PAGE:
Businesses - and cities - can miss out on plenty of revenue by not properly addressing checks that don't clear the bank. Officials in Philadelphia recently discovered this the hard way, when it was found the city lost nearly $350,000 by failing to follow up on bounced checks. Inefficient communication practices and delays resulted in some individuals and companies paying the city with bad checks on more than one occasion, and the city estimates that in the last six years, it has received 692 of these payments, which are thought to total up to $720,000.
At a time when many local governments are eager to increase the amount of revenue they receive and seek additional funding, many officials are in disbelief over the situation and cannot fathom how so many workers failed to collaborate and create a solution for the checks that didn't clear. As a result, Mayor Michael Nutter has named Thomas Knudsen the city's first-ever chief revenue collections officer, in hopes he'll be able to implement practices that will ensure Philadelphia won't continue to miss out on revenue from these checks.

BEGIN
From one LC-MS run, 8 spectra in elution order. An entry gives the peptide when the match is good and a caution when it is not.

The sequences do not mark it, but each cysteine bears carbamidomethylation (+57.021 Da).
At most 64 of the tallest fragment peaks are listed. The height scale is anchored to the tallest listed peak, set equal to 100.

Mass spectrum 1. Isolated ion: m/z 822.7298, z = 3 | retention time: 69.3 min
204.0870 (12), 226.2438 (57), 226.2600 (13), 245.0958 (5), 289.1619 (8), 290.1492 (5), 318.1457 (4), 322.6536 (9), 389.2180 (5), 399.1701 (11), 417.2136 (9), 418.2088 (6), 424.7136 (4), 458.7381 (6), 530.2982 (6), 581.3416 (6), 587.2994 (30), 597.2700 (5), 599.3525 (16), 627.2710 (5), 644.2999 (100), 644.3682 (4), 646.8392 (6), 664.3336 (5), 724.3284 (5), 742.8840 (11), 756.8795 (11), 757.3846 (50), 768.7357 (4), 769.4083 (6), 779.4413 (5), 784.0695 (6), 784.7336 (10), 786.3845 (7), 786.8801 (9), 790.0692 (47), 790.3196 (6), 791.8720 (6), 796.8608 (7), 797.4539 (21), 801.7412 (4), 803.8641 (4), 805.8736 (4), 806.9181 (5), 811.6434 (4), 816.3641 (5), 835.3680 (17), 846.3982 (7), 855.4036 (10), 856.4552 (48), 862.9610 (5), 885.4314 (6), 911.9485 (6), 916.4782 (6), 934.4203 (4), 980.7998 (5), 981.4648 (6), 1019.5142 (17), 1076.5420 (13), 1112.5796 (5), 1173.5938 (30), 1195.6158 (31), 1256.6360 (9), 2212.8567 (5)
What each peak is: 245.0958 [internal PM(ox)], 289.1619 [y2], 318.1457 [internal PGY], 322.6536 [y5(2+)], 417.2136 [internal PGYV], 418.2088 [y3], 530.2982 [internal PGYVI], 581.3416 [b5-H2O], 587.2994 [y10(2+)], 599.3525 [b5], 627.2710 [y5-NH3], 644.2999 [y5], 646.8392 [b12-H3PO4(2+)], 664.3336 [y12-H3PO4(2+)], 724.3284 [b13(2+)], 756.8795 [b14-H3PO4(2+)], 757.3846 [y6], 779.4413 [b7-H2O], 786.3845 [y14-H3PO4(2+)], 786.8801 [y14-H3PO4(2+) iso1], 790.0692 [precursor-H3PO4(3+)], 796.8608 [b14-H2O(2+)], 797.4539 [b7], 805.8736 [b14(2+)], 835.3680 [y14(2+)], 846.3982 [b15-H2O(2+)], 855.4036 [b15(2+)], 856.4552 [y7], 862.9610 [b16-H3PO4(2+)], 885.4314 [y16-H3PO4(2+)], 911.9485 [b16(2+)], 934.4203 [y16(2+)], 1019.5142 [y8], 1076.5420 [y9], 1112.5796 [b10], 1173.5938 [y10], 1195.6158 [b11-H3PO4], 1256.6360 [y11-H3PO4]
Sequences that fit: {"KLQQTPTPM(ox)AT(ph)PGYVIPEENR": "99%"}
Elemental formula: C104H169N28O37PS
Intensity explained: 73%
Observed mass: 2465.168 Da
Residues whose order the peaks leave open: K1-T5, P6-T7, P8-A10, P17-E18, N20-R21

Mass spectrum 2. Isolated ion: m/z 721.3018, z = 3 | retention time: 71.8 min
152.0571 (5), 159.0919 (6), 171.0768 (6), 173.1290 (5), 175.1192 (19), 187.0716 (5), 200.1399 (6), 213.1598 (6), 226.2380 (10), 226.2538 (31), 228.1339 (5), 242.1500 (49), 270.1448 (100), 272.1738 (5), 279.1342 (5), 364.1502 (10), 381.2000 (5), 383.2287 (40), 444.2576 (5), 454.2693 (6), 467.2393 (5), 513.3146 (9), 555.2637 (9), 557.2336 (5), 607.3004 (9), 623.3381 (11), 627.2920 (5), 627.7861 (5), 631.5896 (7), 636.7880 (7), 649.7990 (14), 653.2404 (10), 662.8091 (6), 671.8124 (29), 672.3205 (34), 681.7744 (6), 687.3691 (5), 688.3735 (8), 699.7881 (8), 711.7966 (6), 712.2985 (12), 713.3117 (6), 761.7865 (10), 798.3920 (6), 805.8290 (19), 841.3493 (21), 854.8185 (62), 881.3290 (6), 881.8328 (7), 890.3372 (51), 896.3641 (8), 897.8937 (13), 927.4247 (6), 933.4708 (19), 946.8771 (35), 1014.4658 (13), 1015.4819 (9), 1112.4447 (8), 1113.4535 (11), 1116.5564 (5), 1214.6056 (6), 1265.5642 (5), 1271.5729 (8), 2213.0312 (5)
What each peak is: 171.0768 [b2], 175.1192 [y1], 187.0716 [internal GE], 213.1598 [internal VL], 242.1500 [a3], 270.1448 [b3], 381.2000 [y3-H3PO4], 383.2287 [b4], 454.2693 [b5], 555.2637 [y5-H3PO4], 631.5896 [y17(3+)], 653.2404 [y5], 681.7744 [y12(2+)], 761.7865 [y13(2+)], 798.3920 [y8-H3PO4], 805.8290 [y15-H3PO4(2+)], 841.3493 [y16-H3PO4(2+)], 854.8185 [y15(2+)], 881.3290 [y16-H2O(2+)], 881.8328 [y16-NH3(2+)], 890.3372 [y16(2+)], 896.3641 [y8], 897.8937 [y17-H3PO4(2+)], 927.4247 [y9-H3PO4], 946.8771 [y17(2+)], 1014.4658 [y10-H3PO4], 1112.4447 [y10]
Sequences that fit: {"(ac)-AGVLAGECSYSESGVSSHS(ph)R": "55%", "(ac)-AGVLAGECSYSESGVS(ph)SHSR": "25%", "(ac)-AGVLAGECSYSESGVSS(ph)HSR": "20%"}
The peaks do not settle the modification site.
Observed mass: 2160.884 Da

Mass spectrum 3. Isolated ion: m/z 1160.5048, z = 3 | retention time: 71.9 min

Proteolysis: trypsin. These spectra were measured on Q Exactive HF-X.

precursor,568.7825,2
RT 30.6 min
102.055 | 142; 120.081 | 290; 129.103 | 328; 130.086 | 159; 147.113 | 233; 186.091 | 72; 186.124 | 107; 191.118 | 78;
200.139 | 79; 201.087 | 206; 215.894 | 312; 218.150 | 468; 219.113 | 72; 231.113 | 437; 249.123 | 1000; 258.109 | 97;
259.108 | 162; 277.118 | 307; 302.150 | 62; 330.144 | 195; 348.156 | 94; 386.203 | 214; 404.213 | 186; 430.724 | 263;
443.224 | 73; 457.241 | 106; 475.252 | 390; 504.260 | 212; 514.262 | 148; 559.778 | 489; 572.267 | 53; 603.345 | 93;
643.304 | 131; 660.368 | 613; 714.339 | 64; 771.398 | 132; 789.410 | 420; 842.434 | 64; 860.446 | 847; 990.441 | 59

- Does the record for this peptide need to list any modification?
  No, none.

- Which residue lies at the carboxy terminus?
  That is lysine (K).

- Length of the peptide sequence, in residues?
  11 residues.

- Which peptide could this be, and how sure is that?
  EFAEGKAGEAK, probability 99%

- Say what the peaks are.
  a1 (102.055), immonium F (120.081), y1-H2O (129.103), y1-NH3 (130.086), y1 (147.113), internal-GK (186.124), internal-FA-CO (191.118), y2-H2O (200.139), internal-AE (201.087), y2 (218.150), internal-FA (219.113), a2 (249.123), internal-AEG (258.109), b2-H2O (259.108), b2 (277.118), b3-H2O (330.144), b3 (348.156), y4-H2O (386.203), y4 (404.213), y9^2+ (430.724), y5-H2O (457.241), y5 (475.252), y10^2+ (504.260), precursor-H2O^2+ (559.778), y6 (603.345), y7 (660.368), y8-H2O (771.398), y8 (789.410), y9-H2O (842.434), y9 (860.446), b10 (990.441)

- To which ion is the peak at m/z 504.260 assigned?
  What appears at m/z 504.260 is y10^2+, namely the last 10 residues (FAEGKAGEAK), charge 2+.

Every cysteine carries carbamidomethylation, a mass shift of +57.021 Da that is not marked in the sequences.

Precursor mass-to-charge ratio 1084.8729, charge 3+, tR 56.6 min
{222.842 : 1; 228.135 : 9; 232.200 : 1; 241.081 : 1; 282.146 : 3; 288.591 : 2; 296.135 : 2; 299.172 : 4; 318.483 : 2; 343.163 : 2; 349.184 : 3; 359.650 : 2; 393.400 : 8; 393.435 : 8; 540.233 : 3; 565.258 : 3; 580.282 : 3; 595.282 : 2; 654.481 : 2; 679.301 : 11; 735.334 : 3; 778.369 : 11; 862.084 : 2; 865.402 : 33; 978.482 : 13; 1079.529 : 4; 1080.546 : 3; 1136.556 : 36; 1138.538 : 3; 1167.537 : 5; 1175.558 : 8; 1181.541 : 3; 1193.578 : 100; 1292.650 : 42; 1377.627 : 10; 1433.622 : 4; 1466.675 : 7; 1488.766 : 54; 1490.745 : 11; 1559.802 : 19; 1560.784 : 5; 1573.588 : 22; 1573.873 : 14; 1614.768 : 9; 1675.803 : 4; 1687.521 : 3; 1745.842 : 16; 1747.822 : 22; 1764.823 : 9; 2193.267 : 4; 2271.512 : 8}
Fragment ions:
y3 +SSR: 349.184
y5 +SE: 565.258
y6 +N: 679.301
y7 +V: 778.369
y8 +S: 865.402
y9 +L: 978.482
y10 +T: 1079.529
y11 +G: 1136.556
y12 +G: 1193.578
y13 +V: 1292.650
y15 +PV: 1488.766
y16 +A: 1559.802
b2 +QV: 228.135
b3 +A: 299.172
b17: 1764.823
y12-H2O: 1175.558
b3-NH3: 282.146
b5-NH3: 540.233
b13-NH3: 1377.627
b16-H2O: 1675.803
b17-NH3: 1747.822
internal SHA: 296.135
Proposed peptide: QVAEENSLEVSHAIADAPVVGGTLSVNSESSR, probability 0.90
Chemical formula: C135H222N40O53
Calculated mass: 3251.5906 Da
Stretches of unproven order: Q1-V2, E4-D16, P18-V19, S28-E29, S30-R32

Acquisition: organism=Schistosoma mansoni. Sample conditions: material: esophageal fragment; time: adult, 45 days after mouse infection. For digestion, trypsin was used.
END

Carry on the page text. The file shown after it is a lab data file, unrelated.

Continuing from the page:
How will the city cope with this problem?
As a result of this appointment, the city will begin to implement stronger practices to ensure it is no longer accepting bad checks and failing to follow up with those who wrote them. One of the initiatives that may be put in place will be a standardized system for officials to deal with this situation and facilitate more cooperation between departments to ensure bounced checks are handled promptly. More stringent law enforcement and stronger punishments of those who have a history of writing the checks may also help the city stop the practice.
However, one solution that has started to gather steam is the proposal that the city invest in check scanning machines that will ensure check payments to the city are transferred between accounts in a more timely fashion and expedite processes. Some businesses that receive many checks have already embraced this solution, as a check scanner speeds processing times and can prove more efficient than manually handling payments and waiting for them to clear at a local bank. If Philadelphia also implements this technology, its departments could see an improvement in its check processing policies and make it easier for departments to follow up with those whose checks haven't cleared.
April 26, 2013